We by Zamiatin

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We by Zamiatin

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1rocketjk
Ago 7, 2008, 1:30pm

I've been slowly going through a nice collection published in 1960 called An Anthology of Russian Literature in the Soviet Period from Gorki to Pasternak. Some very interesting stories by a few authors I'd never heard of.

The anthology also contains Yevgeny Zamiatin's sci fi/distopia novel We, which I'm finding quite interesting.

I was wondering whether anyone here had any thoughts on this novel and/or had any suggestions for additional works by Zamiatin. (I see the touchstone spells his name Zamyatin, but the book I'm reading has the first spelling.)

Thanks!

2KatrinkaV
Ago 8, 2008, 7:44am

I read We a few years ago, but don't remember much about it, other than that it felt somewhat like reading Rand's Anthem. Memory, though, may be clouding it all. Haven't read any of his other works.

3timjones
Ago 8, 2008, 8:02am

While I enjoyed We, I enjoyed the short stories in Zamiatin's collection The Dragon, and Other Stories more. I recommend this book.

The Zamyatin/Zamiatin distinction arises because of different ways of transliterating Russian into English. I think "Zamiatin" is the Library of Congress version.

4john257hopper
Ago 8, 2008, 8:27am

I read it last week - my review is on this website. Interesting, but I had some problems with the writing style.

John

5rocketjk
Ago 11, 2008, 12:42pm

I finished We over the weekend. John, I think I enjoyed the writing style a bit more than you did (although I do know what you mean). There were patches I had to work to get myself through, but mostly I enjoyed the hallucinatory nature of the narrative and the details he choses to share.

6bostonbibliophile
Ago 11, 2008, 1:06pm

I thought We was really amazing literature. The writing style could be challenging but having never read it in Russian I think it's hard for me to judge. It is definitely not a casual read but it's incredibly moving.

7shawnd
Editado: Ago 11, 2008, 4:52pm

This has been on my TBR list for some time. Based on this feedback I'll move it up in the queue--hopefully to enjoy but at the very least as a member of the 'canon' of Russian Lit. Thanks for the review john257.

forgot to mention I just started the Unabridged version of the Gulag Archipelago so probably 2009 for 'We'!

8john257hopper
Ago 12, 2008, 12:11pm

#7 - I read the unabridged Gulag Archipelago in three volumes (volumes 1 and 2 a few months apart, then a few years before I read volume 3). It's worth it and I usually get on with Solzhenitsyn's writing, except that I gave up on Cancer ward recently.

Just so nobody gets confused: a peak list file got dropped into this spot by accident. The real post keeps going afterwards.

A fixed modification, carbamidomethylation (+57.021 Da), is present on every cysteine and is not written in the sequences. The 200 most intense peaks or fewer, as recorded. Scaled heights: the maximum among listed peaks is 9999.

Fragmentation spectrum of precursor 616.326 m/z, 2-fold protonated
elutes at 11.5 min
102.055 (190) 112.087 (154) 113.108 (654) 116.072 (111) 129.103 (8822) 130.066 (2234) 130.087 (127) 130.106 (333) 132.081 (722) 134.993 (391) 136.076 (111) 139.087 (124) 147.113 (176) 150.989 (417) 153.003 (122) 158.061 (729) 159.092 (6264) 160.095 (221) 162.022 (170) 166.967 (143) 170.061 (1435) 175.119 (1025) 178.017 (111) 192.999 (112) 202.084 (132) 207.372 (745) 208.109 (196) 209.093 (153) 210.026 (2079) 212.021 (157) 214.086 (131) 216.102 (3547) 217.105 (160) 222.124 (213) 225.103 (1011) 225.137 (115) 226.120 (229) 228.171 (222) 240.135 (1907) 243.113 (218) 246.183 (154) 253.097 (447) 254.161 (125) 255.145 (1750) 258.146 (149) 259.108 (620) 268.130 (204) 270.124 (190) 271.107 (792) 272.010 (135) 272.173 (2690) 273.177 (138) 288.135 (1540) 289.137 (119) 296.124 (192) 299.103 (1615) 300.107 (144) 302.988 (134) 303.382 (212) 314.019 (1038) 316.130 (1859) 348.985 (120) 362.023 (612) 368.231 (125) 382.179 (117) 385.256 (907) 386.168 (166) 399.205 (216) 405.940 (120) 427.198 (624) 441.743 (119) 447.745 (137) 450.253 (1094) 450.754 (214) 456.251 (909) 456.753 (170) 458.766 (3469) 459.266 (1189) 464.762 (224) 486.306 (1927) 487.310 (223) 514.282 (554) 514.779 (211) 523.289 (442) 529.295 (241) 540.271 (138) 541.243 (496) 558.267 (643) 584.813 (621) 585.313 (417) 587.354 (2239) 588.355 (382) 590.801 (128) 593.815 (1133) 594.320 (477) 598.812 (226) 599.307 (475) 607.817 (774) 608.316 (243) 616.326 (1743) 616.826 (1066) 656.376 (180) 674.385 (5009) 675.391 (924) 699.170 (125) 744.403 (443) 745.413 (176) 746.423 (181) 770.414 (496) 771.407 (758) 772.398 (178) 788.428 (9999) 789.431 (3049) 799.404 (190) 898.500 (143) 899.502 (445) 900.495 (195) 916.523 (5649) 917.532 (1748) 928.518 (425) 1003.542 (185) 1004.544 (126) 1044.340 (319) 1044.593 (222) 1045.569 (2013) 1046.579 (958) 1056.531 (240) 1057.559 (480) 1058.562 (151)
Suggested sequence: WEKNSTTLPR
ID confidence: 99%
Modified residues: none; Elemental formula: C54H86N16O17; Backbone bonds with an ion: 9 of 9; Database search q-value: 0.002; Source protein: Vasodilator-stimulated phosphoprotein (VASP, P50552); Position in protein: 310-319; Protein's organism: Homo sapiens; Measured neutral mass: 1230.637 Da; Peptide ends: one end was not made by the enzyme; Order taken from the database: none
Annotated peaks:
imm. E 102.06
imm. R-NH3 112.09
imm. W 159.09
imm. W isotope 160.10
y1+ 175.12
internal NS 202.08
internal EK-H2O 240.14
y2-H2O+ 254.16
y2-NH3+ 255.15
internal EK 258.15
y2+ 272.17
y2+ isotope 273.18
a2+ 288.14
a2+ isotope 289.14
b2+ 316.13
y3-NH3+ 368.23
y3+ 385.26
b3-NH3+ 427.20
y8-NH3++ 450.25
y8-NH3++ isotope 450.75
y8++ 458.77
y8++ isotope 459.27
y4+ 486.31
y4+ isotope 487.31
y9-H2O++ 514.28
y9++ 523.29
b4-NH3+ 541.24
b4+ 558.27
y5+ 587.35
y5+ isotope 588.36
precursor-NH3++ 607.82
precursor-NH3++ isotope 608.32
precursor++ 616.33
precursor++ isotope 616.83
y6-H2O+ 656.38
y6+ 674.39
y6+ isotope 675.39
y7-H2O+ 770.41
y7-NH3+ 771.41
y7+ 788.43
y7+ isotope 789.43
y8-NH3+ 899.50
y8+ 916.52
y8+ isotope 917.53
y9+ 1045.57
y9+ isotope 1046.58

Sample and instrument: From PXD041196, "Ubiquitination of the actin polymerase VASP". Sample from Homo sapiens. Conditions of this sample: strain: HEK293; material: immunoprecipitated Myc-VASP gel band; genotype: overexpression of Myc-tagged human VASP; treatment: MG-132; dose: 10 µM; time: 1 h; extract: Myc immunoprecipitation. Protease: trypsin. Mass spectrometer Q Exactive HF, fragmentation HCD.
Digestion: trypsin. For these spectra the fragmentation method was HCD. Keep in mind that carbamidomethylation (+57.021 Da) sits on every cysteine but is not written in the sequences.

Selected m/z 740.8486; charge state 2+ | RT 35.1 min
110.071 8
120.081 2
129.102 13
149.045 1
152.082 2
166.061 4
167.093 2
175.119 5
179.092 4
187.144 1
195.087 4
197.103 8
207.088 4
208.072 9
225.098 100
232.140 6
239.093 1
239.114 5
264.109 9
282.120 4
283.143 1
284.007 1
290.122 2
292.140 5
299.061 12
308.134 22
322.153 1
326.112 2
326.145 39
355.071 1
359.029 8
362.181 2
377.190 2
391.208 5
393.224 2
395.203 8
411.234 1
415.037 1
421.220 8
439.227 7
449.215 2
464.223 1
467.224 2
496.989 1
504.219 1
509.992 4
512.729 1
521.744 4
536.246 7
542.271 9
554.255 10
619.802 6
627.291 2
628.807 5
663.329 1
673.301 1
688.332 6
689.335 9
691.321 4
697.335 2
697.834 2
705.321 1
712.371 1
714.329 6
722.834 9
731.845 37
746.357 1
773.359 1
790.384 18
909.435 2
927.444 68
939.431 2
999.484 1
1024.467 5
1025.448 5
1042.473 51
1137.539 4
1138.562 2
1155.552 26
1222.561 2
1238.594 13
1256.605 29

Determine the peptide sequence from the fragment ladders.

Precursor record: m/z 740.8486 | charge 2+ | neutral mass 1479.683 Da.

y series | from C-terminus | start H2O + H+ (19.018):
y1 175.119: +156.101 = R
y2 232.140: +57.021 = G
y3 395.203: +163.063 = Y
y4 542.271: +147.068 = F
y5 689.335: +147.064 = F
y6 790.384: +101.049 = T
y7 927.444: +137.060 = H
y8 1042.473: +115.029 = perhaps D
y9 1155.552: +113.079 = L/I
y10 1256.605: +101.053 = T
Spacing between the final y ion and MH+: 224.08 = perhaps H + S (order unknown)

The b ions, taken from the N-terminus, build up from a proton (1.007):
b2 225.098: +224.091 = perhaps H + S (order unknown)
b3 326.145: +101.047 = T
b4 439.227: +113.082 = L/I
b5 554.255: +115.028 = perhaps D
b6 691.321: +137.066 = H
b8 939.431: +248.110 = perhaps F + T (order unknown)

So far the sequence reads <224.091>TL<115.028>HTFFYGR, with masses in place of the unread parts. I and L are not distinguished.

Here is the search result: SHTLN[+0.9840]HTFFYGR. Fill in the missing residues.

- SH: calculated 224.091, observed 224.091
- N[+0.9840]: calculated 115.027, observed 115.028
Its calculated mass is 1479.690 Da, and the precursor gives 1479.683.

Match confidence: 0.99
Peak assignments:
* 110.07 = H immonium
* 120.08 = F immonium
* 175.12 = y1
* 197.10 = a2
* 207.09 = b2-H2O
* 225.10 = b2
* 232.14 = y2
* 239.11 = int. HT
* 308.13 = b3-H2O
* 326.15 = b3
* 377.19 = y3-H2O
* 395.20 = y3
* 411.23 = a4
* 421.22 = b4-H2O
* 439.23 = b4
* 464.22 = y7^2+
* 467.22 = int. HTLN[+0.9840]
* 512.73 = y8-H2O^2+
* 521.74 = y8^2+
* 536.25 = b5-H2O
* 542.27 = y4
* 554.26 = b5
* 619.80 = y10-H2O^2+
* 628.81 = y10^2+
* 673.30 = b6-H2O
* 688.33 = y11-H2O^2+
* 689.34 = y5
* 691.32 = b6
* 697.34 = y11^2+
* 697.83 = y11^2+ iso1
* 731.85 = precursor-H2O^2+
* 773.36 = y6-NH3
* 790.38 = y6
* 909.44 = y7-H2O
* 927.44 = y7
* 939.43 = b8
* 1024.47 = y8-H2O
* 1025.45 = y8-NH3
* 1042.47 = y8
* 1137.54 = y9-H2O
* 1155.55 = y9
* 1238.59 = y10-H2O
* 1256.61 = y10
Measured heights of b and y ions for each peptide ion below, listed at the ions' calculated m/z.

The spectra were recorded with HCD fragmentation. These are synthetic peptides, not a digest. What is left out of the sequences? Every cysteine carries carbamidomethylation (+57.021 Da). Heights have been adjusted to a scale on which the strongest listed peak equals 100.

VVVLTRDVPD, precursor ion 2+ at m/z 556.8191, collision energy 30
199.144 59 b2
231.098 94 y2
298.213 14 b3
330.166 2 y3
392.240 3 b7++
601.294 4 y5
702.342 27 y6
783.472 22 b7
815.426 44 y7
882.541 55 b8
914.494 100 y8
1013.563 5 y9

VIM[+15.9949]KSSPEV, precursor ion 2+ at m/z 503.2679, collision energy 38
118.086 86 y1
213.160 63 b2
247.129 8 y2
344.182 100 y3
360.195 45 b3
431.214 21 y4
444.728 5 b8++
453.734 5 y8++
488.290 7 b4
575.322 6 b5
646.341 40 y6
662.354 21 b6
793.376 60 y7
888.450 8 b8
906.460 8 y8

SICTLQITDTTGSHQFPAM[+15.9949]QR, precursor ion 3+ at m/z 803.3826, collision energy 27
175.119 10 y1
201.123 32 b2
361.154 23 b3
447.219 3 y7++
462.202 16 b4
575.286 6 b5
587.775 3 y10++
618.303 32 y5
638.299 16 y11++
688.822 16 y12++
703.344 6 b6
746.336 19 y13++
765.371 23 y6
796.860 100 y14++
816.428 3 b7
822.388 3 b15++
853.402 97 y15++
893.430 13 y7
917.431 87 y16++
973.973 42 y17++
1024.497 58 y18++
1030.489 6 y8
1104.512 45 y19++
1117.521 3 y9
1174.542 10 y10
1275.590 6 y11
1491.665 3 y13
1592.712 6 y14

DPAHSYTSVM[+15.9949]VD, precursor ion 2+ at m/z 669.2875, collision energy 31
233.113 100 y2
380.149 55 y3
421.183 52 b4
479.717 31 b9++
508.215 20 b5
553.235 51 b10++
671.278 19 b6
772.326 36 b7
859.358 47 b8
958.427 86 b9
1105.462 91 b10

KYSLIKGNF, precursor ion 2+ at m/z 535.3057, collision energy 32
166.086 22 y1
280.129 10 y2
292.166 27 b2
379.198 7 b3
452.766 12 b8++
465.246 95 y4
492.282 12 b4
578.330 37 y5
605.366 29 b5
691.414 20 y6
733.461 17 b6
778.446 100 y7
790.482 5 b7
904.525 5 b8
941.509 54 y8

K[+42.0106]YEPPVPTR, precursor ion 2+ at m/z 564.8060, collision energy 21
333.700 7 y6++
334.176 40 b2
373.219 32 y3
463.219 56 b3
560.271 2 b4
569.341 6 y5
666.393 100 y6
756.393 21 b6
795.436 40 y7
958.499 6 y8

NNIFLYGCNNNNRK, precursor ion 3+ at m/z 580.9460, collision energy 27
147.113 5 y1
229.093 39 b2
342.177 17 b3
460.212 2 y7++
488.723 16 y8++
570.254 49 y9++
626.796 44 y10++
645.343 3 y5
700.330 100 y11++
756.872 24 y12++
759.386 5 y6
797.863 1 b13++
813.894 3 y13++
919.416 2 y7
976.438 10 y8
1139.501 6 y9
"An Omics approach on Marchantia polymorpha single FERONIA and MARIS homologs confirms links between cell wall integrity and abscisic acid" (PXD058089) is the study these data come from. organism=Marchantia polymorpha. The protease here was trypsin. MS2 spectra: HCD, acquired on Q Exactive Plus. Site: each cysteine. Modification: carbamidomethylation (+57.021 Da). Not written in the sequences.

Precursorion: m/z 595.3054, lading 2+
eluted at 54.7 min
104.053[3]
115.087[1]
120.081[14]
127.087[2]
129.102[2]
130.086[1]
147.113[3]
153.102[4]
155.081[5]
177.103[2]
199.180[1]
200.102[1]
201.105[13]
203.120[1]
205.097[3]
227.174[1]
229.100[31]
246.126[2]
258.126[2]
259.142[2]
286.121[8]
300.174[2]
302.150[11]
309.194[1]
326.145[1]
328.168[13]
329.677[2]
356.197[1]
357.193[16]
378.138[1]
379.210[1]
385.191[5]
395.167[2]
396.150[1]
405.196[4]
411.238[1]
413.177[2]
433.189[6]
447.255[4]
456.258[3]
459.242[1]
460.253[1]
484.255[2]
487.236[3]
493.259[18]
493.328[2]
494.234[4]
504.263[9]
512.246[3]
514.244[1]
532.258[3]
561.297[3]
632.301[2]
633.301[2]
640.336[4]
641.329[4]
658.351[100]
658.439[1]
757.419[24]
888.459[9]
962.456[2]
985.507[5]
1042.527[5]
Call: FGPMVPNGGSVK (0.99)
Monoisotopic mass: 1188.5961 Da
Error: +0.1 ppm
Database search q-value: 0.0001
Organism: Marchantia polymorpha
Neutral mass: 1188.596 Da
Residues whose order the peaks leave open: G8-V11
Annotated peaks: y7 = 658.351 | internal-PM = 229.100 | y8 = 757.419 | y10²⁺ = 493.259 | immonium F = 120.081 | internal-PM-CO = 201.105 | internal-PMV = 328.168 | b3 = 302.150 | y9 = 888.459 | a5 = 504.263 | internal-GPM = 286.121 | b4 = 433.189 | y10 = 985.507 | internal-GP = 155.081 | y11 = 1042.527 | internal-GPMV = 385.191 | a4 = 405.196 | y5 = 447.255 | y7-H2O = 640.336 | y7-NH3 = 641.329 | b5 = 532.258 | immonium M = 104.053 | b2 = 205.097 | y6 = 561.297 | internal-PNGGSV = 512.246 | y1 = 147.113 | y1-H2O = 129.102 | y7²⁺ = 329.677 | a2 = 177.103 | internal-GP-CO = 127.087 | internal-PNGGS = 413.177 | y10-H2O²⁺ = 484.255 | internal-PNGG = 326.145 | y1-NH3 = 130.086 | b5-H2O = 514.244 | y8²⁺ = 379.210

9absurdeist
Set 6, 2008, 2:45pm

I completely concur with #6. I found We far more compelling than the two better known dystopias its most often compared to, 1984 & Brave New World.

10agmlll
Out 2, 2009, 2:22pm

Dystopias tend to be dull and I think my opinion of We suffers because I read 1984 and Brave New World first.

11chrisharpe
Ago 11, 2011, 4:34am

Can anyone recommend a good English translation of We please? There appear to be translations by Clarence Brown (whose translations I have not enjoyed) published by Penguin and Hugh Aplin in Hesperus. Any thoughts?

12agmlll
Ago 11, 2011, 8:54pm

>11 chrisharpe: I've heard the Mirra Ginsburg translation is considered one of the best.

13DuneSherban
Ago 15, 2011, 6:25pm

To put We in part of its context, I'd recommend looking to the early machine poetry of Alexei Gastev, as well as the cultural policies of groups such as Prolet'kult. Zamiatin was talking, often, about the contemporary obsession with re-making man, with the machine religion -what else can it be called?- that he saw as increasingly popular, and threatening, among his contemporaries.

When I first read it, a few years ago, I don't suppose I 'got' it. After I'd read Gastev, and others, it seemed very witty as well as paranoid. I imagine it to be a hyper-literal imagining of the Bolshevik utopia. So mechanised, so regulated, that the world is awkward and naive, and that, ultimately, it cannot produce art (!).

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